pain down the leg. Luckily, there are some simple yet effective
stretches that you can do every day to help relieve lower back pain and also prevent it
from happening in the future. Kojo Hamilton, MD, writing for Spinal-Health
notes that “stretching low back and lower body muscles can alleviate tension, reduce
pain, and better support the spine.” In the case of sciatic pain, low impact exercise
and stretching is typically more effective in treating the pain than bed rest, according
to Physical Therapist Ron S. Miller, a contributor to Spinal-Health. Doing these stretches on a regular basis should
help to alleviate lower back pain and keep your back muscles and spine in good shape. However, keep in mind that you should consult
your physician before beginning any exercise program, especially when dealing with any
existing or ongoing pain. Now that you know what exercises to perform
to reduce lower back pain, here are some ways you can prevent back pain from occurring! Fix your posture: Poor posture can lead to
back pain. Correct your posture by using an ergonomic
chair and remind yourself to check your posture during the day. Try to walk around once every hour if you
have a desk job. Improve your core strength. Core muscles are vital for lower back support. Perform exercises to strengthen your core
so that blood flow to your spine is increased. Have you tried any of the exercises in this
video? What other exercises do you perform to help
with lower back pain, and what’s the worst part about dealing with lower back pain? Let us know in the comments section below!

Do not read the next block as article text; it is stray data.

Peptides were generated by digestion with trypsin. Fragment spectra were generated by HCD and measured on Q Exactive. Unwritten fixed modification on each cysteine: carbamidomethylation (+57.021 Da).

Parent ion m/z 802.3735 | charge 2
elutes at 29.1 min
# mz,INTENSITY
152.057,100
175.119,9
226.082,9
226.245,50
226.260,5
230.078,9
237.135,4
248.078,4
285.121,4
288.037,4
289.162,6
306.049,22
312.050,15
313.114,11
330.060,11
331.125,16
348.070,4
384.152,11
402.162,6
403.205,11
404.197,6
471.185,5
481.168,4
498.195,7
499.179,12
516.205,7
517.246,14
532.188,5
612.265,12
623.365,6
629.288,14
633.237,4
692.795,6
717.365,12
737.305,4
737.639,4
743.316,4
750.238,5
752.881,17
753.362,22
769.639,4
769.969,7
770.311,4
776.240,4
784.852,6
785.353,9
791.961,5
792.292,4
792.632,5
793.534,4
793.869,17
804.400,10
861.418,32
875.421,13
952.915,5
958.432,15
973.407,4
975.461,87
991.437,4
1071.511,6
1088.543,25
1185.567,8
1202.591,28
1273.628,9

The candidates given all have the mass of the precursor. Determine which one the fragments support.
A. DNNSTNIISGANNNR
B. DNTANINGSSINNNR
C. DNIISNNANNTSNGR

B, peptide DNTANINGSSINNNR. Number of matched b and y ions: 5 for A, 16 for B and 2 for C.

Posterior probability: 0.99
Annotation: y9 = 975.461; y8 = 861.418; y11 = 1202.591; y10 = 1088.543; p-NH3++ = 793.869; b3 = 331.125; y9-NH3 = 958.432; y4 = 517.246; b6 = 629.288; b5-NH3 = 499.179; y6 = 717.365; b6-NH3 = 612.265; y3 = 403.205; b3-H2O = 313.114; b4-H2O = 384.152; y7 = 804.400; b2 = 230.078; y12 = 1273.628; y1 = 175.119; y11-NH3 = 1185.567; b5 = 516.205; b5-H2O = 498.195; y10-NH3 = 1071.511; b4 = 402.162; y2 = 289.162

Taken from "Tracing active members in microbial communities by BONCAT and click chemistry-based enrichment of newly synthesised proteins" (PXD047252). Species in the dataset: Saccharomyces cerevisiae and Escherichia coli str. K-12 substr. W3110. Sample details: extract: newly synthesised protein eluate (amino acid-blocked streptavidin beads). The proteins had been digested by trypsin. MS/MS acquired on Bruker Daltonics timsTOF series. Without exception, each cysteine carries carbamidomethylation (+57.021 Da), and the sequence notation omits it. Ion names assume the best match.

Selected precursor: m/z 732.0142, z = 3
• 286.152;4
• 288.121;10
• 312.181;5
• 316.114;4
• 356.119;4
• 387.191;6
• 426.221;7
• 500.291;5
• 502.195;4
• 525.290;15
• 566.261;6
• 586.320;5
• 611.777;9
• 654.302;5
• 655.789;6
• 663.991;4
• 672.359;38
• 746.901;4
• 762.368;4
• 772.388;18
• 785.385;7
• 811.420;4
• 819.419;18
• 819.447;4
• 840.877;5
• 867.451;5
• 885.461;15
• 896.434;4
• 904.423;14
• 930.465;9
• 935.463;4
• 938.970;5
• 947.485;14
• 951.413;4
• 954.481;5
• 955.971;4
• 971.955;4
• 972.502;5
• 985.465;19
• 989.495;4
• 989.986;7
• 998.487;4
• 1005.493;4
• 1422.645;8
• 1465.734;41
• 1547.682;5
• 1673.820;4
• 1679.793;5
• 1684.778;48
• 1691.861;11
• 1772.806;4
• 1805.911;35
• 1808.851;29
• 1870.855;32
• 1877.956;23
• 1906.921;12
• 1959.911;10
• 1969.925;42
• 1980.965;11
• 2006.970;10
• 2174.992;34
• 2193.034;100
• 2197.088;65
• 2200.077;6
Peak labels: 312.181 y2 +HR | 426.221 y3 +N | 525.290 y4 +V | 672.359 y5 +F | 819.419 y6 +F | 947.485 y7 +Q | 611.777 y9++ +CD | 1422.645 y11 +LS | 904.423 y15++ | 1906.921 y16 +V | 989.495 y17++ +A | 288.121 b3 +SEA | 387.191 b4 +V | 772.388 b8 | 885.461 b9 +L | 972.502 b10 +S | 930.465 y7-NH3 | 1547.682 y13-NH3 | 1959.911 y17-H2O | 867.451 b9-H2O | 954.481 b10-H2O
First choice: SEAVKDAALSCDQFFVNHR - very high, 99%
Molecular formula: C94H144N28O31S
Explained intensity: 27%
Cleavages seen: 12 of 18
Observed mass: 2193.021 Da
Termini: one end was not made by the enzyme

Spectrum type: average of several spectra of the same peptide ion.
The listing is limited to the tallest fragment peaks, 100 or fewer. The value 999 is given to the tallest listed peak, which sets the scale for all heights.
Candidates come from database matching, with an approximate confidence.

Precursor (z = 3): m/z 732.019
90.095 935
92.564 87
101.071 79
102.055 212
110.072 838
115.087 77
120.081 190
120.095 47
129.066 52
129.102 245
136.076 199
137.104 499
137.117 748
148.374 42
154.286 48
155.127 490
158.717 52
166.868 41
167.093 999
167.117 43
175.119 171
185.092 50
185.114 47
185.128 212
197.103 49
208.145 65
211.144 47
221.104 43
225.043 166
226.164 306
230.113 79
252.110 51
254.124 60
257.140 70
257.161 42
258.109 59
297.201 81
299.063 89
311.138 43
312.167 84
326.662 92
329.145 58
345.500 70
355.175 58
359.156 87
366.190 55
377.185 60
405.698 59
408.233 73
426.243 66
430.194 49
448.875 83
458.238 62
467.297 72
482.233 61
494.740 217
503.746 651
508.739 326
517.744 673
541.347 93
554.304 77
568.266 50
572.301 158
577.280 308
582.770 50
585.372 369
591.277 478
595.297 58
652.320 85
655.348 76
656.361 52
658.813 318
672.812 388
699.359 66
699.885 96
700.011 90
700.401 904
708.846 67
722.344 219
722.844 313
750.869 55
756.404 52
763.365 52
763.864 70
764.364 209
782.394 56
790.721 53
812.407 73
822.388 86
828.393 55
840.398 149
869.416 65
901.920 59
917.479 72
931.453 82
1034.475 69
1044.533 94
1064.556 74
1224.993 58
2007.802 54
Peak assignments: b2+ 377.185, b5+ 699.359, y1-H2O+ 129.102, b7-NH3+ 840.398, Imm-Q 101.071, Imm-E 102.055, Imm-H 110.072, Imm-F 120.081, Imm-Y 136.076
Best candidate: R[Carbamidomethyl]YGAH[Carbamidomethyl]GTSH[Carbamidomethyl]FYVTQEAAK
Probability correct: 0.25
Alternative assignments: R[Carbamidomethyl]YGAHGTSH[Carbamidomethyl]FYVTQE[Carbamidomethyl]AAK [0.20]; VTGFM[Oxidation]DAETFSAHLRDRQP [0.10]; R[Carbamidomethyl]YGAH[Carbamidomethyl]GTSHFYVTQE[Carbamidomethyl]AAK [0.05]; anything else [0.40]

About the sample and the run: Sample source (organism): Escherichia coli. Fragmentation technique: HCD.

10 Replies to “8 Safe and Effective Exercises for Lower Back Pain”

  1. Have you tried any of the exercises in this video? What other exercises do you perform to help with lower back pain, and what's the worst part about dealing with lower back pain? If you enjoyed this video, please give it a like and share it with your friends! 🙂

  2. Check out our video for simple tips towards leading a healthier life: https://www.youtube.com/watch?v=nNEpysNbA2k

  3. Thank you Bestie. You are the best and came right on time. I was just figuring out what stretch that I could try.

  4. Thank you so much for this video. I just spent a full weekend in bed due to sciatic nerve pain that was so bad I couldn't walk for the past 3 days. I was begging my mom who is a Pilates instructor to please come over tomorrow and do some Pilates exercises for the next week or so. But this video may save my ass & make it so I don't need her to come to my house for the week!! I can just ask her via FaceTime if I'm doing the right exercises and what others she recommends.
    I REALLY appreciate all your uploads, this is one of the best channel I have found yet out of all the advice / hack / DIY channels, ( AND I'VE SEEN THEM ALL, LOL.)
    I love your channel it's a mixture of everything!! THANK YOU SO MUCH, I watch your videos daily, you are a LIFE-SAVER!!
    Mizz B.


  6. I am astounded that I have been doing exercises that are medically approved for alleviating lower back pain. I have been doing almost all exercises in this video ever since I experienced lower back pain (w/o prof help/consultation) because I just happen to find it relieving after doing so.

    I guess the body has its own way of sending you signals of what you should do to alleviate the pain it's experiencing. It's instinctive, so to speak.

    Thanks for this compilation!